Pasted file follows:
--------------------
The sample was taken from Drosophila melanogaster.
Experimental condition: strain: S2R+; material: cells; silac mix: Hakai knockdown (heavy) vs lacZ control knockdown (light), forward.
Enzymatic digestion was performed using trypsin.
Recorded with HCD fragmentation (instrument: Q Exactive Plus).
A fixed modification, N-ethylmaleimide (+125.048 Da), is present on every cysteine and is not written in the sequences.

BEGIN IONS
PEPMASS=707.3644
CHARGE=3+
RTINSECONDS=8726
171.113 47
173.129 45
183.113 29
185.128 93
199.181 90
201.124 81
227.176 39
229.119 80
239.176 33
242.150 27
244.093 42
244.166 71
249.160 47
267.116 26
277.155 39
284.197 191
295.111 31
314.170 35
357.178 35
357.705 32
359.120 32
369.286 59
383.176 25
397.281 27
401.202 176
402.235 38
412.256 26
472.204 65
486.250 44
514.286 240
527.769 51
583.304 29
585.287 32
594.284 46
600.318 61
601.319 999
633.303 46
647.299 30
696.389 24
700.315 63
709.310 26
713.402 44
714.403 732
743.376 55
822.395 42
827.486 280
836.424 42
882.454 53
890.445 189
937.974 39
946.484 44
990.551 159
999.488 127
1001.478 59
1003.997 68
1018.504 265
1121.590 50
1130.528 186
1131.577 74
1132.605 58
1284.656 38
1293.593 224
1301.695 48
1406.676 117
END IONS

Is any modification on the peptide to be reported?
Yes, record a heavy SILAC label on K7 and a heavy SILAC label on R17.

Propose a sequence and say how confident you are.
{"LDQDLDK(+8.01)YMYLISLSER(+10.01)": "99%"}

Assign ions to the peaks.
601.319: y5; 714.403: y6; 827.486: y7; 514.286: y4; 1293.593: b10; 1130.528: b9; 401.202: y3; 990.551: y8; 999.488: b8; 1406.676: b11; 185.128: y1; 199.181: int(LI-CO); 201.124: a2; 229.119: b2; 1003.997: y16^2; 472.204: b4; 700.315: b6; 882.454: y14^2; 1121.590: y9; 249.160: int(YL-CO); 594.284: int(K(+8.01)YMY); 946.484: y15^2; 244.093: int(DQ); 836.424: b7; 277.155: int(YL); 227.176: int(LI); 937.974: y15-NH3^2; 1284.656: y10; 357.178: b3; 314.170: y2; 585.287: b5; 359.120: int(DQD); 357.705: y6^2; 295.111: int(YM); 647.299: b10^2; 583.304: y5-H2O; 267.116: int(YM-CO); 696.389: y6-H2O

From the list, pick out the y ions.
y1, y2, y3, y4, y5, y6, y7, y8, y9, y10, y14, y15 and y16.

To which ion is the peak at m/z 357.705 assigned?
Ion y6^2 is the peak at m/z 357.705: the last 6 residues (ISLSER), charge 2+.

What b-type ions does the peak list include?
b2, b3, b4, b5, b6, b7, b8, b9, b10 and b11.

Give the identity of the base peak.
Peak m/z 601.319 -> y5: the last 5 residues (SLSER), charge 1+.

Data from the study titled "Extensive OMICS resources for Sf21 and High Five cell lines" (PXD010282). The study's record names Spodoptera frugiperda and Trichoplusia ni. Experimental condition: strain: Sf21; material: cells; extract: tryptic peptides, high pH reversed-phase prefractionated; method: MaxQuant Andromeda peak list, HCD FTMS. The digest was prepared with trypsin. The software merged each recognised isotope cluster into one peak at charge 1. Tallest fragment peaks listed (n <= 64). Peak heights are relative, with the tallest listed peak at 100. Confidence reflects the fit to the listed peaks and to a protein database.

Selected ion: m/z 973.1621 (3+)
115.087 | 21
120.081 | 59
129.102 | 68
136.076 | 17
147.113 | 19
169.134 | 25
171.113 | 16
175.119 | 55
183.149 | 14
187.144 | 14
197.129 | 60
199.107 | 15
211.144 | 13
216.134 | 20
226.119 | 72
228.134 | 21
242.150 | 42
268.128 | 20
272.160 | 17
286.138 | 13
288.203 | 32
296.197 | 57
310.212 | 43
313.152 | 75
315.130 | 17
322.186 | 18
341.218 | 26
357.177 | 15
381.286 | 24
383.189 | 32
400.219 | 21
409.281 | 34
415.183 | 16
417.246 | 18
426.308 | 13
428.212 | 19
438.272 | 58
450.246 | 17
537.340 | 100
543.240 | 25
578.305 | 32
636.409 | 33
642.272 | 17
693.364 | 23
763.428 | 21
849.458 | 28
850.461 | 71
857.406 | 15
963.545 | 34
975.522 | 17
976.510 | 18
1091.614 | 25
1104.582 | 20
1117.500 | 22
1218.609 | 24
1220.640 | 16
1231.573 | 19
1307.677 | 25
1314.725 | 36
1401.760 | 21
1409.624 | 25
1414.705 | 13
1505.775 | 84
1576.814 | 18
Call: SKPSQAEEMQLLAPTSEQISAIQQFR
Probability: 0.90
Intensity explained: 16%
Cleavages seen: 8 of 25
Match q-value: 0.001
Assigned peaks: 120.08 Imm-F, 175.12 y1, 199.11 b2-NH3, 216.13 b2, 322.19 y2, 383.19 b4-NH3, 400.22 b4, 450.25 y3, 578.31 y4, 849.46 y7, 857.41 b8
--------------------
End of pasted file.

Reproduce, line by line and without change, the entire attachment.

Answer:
The sample was taken from Drosophila melanogaster.
Experimental condition: strain: S2R+; material: cells; silac mix: Hakai knockdown (heavy) vs lacZ control knockdown (light), forward.
Enzymatic digestion was performed using trypsin.
Recorded with HCD fragmentation (instrument: Q Exactive Plus).
A fixed modification, N-ethylmaleimide (+125.048 Da), is present on every cysteine and is not written in the sequences.

BEGIN IONS
PEPMASS=707.3644
CHARGE=3+
RTINSECONDS=8726
171.113 47
173.129 45
183.113 29
185.128 93
199.181 90
201.124 81
227.176 39
229.119 80
239.176 33
242.150 27
244.093 42
244.166 71
249.160 47
267.116 26
277.155 39
284.197 191
295.111 31
314.170 35
357.178 35
357.705 32
359.120 32
369.286 59
383.176 25
397.281 27
401.202 176
402.235 38
412.256 26
472.204 65
486.250 44
514.286 240
527.769 51
583.304 29
585.287 32
594.284 46
600.318 61
601.319 999
633.303 46
647.299 30
696.389 24
700.315 63
709.310 26
713.402 44
714.403 732
743.376 55
822.395 42
827.486 280
836.424 42
882.454 53
890.445 189
937.974 39
946.484 44
990.551 159
999.488 127
1001.478 59
1003.997 68
1018.504 265
1121.590 50
1130.528 186
1131.577 74
1132.605 58
1284.656 38
1293.593 224
1301.695 48
1406.676 117
END IONS

Is any modification on the peptide to be reported?
Yes, record a heavy SILAC label on K7 and a heavy SILAC label on R17.

Propose a sequence and say how confident you are.
{"LDQDLDK(+8.01)YMYLISLSER(+10.01)": "99%"}

Assign ions to the peaks.
601.319: y5; 714.403: y6; 827.486: y7; 514.286: y4; 1293.593: b10; 1130.528: b9; 401.202: y3; 990.551: y8; 999.488: b8; 1406.676: b11; 185.128: y1; 199.181: int(LI-CO); 201.124: a2; 229.119: b2; 1003.997: y16^2; 472.204: b4; 700.315: b6; 882.454: y14^2; 1121.590: y9; 249.160: int(YL-CO); 594.284: int(K(+8.01)YMY); 946.484: y15^2; 244.093: int(DQ); 836.424: b7; 277.155: int(YL); 227.176: int(LI); 937.974: y15-NH3^2; 1284.656: y10; 357.178: b3; 314.170: y2; 585.287: b5; 359.120: int(DQD); 357.705: y6^2; 295.111: int(YM); 647.299: b10^2; 583.304: y5-H2O; 267.116: int(YM-CO); 696.389: y6-H2O

From the list, pick out the y ions.
y1, y2, y3, y4, y5, y6, y7, y8, y9, y10, y14, y15 and y16.

To which ion is the peak at m/z 357.705 assigned?
Ion y6^2 is the peak at m/z 357.705: the last 6 residues (ISLSER), charge 2+.

What b-type ions does the peak list include?
b2, b3, b4, b5, b6, b7, b8, b9, b10 and b11.

Give the identity of the base peak.
Peak m/z 601.319 -> y5: the last 5 residues (SLSER), charge 1+.

Data from the study titled "Extensive OMICS resources for Sf21 and High Five cell lines" (PXD010282). The study's record names Spodoptera frugiperda and Trichoplusia ni. Experimental condition: strain: Sf21; material: cells; extract: tryptic peptides, high pH reversed-phase prefractionated; method: MaxQuant Andromeda peak list, HCD FTMS. The digest was prepared with trypsin. The software merged each recognised isotope cluster into one peak at charge 1. Tallest fragment peaks listed (n <= 64). Peak heights are relative, with the tallest listed peak at 100. Confidence reflects the fit to the listed peaks and to a protein database.

Selected ion: m/z 973.1621 (3+)
115.087 | 21
120.081 | 59
129.102 | 68
136.076 | 17
147.113 | 19
169.134 | 25
171.113 | 16
175.119 | 55
183.149 | 14
187.144 | 14
197.129 | 60
199.107 | 15
211.144 | 13
216.134 | 20
226.119 | 72
228.134 | 21
242.150 | 42
268.128 | 20
272.160 | 17
286.138 | 13
288.203 | 32
296.197 | 57
310.212 | 43
313.152 | 75
315.130 | 17
322.186 | 18
341.218 | 26
357.177 | 15
381.286 | 24
383.189 | 32
400.219 | 21
409.281 | 34
415.183 | 16
417.246 | 18
426.308 | 13
428.212 | 19
438.272 | 58
450.246 | 17
537.340 | 100
543.240 | 25
578.305 | 32
636.409 | 33
642.272 | 17
693.364 | 23
763.428 | 21
849.458 | 28
850.461 | 71
857.406 | 15
963.545 | 34
975.522 | 17
976.510 | 18
1091.614 | 25
1104.582 | 20
1117.500 | 22
1218.609 | 24
1220.640 | 16
1231.573 | 19
1307.677 | 25
1314.725 | 36
1401.760 | 21
1409.624 | 25
1414.705 | 13
1505.775 | 84
1576.814 | 18
Call: SKPSQAEEMQLLAPTSEQISAIQQFR
Probability: 0.90
Intensity explained: 16%
Cleavages seen: 8 of 25
Match q-value: 0.001
Assigned peaks: 120.08 Imm-F, 175.12 y1, 199.11 b2-NH3, 216.13 b2, 322.19 y2, 383.19 b4-NH3, 400.22 b4, 450.25 y3, 578.31 y4, 849.46 y7, 857.41 b8